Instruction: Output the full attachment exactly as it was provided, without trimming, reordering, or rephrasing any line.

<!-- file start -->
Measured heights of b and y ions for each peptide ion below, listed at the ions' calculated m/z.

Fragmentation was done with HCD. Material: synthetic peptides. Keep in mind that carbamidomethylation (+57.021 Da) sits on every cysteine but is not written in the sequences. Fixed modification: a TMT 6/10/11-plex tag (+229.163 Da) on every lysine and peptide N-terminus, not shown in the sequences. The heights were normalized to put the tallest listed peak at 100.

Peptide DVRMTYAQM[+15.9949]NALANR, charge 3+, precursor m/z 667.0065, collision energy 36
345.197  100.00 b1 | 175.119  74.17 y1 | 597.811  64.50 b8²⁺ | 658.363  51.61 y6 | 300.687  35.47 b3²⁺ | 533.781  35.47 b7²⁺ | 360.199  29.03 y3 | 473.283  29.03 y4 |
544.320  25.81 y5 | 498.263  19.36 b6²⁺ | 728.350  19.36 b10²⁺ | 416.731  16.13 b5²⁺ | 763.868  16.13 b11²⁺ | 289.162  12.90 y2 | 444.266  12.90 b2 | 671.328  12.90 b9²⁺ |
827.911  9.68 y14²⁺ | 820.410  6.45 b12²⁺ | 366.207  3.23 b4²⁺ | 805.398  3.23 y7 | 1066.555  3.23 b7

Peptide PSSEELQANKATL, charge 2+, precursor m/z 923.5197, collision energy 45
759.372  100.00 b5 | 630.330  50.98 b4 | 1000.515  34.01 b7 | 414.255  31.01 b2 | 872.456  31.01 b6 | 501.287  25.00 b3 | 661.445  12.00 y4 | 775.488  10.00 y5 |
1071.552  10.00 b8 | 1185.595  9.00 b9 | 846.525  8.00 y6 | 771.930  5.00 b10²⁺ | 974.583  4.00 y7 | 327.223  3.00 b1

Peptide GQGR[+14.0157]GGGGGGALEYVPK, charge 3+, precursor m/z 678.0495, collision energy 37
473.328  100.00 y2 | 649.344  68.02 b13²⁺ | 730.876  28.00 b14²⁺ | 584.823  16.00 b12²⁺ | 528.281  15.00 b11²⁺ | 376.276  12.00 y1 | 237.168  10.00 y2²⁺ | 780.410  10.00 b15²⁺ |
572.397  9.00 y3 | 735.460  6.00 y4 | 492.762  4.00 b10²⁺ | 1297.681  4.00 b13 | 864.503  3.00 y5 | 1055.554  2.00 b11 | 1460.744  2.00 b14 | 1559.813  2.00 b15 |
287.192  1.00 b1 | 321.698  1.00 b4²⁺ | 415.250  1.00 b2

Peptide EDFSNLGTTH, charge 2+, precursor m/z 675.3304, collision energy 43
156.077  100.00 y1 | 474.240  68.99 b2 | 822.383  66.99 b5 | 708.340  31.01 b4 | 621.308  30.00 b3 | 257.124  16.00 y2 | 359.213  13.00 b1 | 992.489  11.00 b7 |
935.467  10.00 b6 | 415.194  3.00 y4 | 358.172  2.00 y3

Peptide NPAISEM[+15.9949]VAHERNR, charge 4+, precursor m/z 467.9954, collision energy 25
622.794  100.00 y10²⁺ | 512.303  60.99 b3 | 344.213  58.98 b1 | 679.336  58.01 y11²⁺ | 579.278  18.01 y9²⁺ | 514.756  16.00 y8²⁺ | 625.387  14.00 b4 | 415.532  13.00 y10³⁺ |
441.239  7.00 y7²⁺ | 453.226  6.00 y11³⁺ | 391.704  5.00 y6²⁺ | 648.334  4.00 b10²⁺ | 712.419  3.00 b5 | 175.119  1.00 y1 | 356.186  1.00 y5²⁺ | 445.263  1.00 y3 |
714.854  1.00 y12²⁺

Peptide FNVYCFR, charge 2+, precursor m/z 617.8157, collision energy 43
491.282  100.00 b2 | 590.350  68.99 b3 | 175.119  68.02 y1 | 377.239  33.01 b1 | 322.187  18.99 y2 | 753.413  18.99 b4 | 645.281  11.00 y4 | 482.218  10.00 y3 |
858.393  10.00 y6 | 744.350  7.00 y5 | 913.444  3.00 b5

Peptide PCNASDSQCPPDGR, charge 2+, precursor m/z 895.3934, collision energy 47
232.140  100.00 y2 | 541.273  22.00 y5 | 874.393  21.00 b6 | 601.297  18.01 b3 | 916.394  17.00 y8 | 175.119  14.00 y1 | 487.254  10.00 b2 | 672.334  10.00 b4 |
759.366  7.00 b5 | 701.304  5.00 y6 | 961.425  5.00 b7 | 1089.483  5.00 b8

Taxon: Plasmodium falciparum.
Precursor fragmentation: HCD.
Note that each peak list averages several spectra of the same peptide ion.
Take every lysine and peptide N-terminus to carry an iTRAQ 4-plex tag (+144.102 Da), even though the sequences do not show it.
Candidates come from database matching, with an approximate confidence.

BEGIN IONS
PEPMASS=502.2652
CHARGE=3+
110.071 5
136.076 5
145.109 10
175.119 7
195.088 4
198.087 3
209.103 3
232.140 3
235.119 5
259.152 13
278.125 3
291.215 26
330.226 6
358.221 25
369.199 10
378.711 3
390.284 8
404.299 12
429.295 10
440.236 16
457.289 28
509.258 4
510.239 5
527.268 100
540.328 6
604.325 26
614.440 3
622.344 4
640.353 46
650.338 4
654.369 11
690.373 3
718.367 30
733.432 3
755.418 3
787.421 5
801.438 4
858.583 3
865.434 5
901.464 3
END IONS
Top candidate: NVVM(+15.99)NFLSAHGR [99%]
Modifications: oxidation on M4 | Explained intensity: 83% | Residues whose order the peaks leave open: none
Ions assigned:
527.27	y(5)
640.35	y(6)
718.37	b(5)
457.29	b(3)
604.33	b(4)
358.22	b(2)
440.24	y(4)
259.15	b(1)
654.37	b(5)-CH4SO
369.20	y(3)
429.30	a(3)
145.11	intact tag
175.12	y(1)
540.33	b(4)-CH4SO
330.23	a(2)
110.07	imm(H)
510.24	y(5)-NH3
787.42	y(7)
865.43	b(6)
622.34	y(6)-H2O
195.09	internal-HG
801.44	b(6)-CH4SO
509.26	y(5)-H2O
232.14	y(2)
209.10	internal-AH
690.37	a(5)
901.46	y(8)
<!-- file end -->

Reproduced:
Measured heights of b and y ions for each peptide ion below, listed at the ions' calculated m/z.

Fragmentation was done with HCD. Material: synthetic peptides. Keep in mind that carbamidomethylation (+57.021 Da) sits on every cysteine but is not written in the sequences. Fixed modification: a TMT 6/10/11-plex tag (+229.163 Da) on every lysine and peptide N-terminus, not shown in the sequences. The heights were normalized to put the tallest listed peak at 100.

Peptide DVRMTYAQM[+15.9949]NALANR, charge 3+, precursor m/z 667.0065, collision energy 36
345.197  100.00 b1 | 175.119  74.17 y1 | 597.811  64.50 b8²⁺ | 658.363  51.61 y6 | 300.687  35.47 b3²⁺ | 533.781  35.47 b7²⁺ | 360.199  29.03 y3 | 473.283  29.03 y4 |
544.320  25.81 y5 | 498.263  19.36 b6²⁺ | 728.350  19.36 b10²⁺ | 416.731  16.13 b5²⁺ | 763.868  16.13 b11²⁺ | 289.162  12.90 y2 | 444.266  12.90 b2 | 671.328  12.90 b9²⁺ |
827.911  9.68 y14²⁺ | 820.410  6.45 b12²⁺ | 366.207  3.23 b4²⁺ | 805.398  3.23 y7 | 1066.555  3.23 b7

Peptide PSSEELQANKATL, charge 2+, precursor m/z 923.5197, collision energy 45
759.372  100.00 b5 | 630.330  50.98 b4 | 1000.515  34.01 b7 | 414.255  31.01 b2 | 872.456  31.01 b6 | 501.287  25.00 b3 | 661.445  12.00 y4 | 775.488  10.00 y5 |
1071.552  10.00 b8 | 1185.595  9.00 b9 | 846.525  8.00 y6 | 771.930  5.00 b10²⁺ | 974.583  4.00 y7 | 327.223  3.00 b1

Peptide GQGR[+14.0157]GGGGGGALEYVPK, charge 3+, precursor m/z 678.0495, collision energy 37
473.328  100.00 y2 | 649.344  68.02 b13²⁺ | 730.876  28.00 b14²⁺ | 584.823  16.00 b12²⁺ | 528.281  15.00 b11²⁺ | 376.276  12.00 y1 | 237.168  10.00 y2²⁺ | 780.410  10.00 b15²⁺ |
572.397  9.00 y3 | 735.460  6.00 y4 | 492.762  4.00 b10²⁺ | 1297.681  4.00 b13 | 864.503  3.00 y5 | 1055.554  2.00 b11 | 1460.744  2.00 b14 | 1559.813  2.00 b15 |
287.192  1.00 b1 | 321.698  1.00 b4²⁺ | 415.250  1.00 b2

Peptide EDFSNLGTTH, charge 2+, precursor m/z 675.3304, collision energy 43
156.077  100.00 y1 | 474.240  68.99 b2 | 822.383  66.99 b5 | 708.340  31.01 b4 | 621.308  30.00 b3 | 257.124  16.00 y2 | 359.213  13.00 b1 | 992.489  11.00 b7 |
935.467  10.00 b6 | 415.194  3.00 y4 | 358.172  2.00 y3

Peptide NPAISEM[+15.9949]VAHERNR, charge 4+, precursor m/z 467.9954, collision energy 25
622.794  100.00 y10²⁺ | 512.303  60.99 b3 | 344.213  58.98 b1 | 679.336  58.01 y11²⁺ | 579.278  18.01 y9²⁺ | 514.756  16.00 y8²⁺ | 625.387  14.00 b4 | 415.532  13.00 y10³⁺ |
441.239  7.00 y7²⁺ | 453.226  6.00 y11³⁺ | 391.704  5.00 y6²⁺ | 648.334  4.00 b10²⁺ | 712.419  3.00 b5 | 175.119  1.00 y1 | 356.186  1.00 y5²⁺ | 445.263  1.00 y3 |
714.854  1.00 y12²⁺

Peptide FNVYCFR, charge 2+, precursor m/z 617.8157, collision energy 43
491.282  100.00 b2 | 590.350  68.99 b3 | 175.119  68.02 y1 | 377.239  33.01 b1 | 322.187  18.99 y2 | 753.413  18.99 b4 | 645.281  11.00 y4 | 482.218  10.00 y3 |
858.393  10.00 y6 | 744.350  7.00 y5 | 913.444  3.00 b5

Peptide PCNASDSQCPPDGR, charge 2+, precursor m/z 895.3934, collision energy 47
232.140  100.00 y2 | 541.273  22.00 y5 | 874.393  21.00 b6 | 601.297  18.01 b3 | 916.394  17.00 y8 | 175.119  14.00 y1 | 487.254  10.00 b2 | 672.334  10.00 b4 |
759.366  7.00 b5 | 701.304  5.00 y6 | 961.425  5.00 b7 | 1089.483  5.00 b8

Taxon: Plasmodium falciparum.
Precursor fragmentation: HCD.
Note that each peak list averages several spectra of the same peptide ion.
Take every lysine and peptide N-terminus to carry an iTRAQ 4-plex tag (+144.102 Da), even though the sequences do not show it.
Candidates come from database matching, with an approximate confidence.

BEGIN IONS
PEPMASS=502.2652
CHARGE=3+
110.071 5
136.076 5
145.109 10
175.119 7
195.088 4
198.087 3
209.103 3
232.140 3
235.119 5
259.152 13
278.125 3
291.215 26
330.226 6
358.221 25
369.199 10
378.711 3
390.284 8
404.299 12
429.295 10
440.236 16
457.289 28
509.258 4
510.239 5
527.268 100
540.328 6
604.325 26
614.440 3
622.344 4
640.353 46
650.338 4
654.369 11
690.373 3
718.367 30
733.432 3
755.418 3
787.421 5
801.438 4
858.583 3
865.434 5
901.464 3
END IONS
Top candidate: NVVM(+15.99)NFLSAHGR [99%]
Modifications: oxidation on M4 | Explained intensity: 83% | Residues whose order the peaks leave open: none
Ions assigned:
527.27	y(5)
640.35	y(6)
718.37	b(5)
457.29	b(3)
604.33	b(4)
358.22	b(2)
440.24	y(4)
259.15	b(1)
654.37	b(5)-CH4SO
369.20	y(3)
429.30	a(3)
145.11	intact tag
175.12	y(1)
540.33	b(4)-CH4SO
330.23	a(2)
110.07	imm(H)
510.24	y(5)-NH3
787.42	y(7)
865.43	b(6)
622.34	y(6)-H2O
195.09	internal-HG
801.44	b(6)-CH4SO
509.26	y(5)-H2O
232.14	y(2)
209.10	internal-AH
690.37	a(5)
901.46	y(8)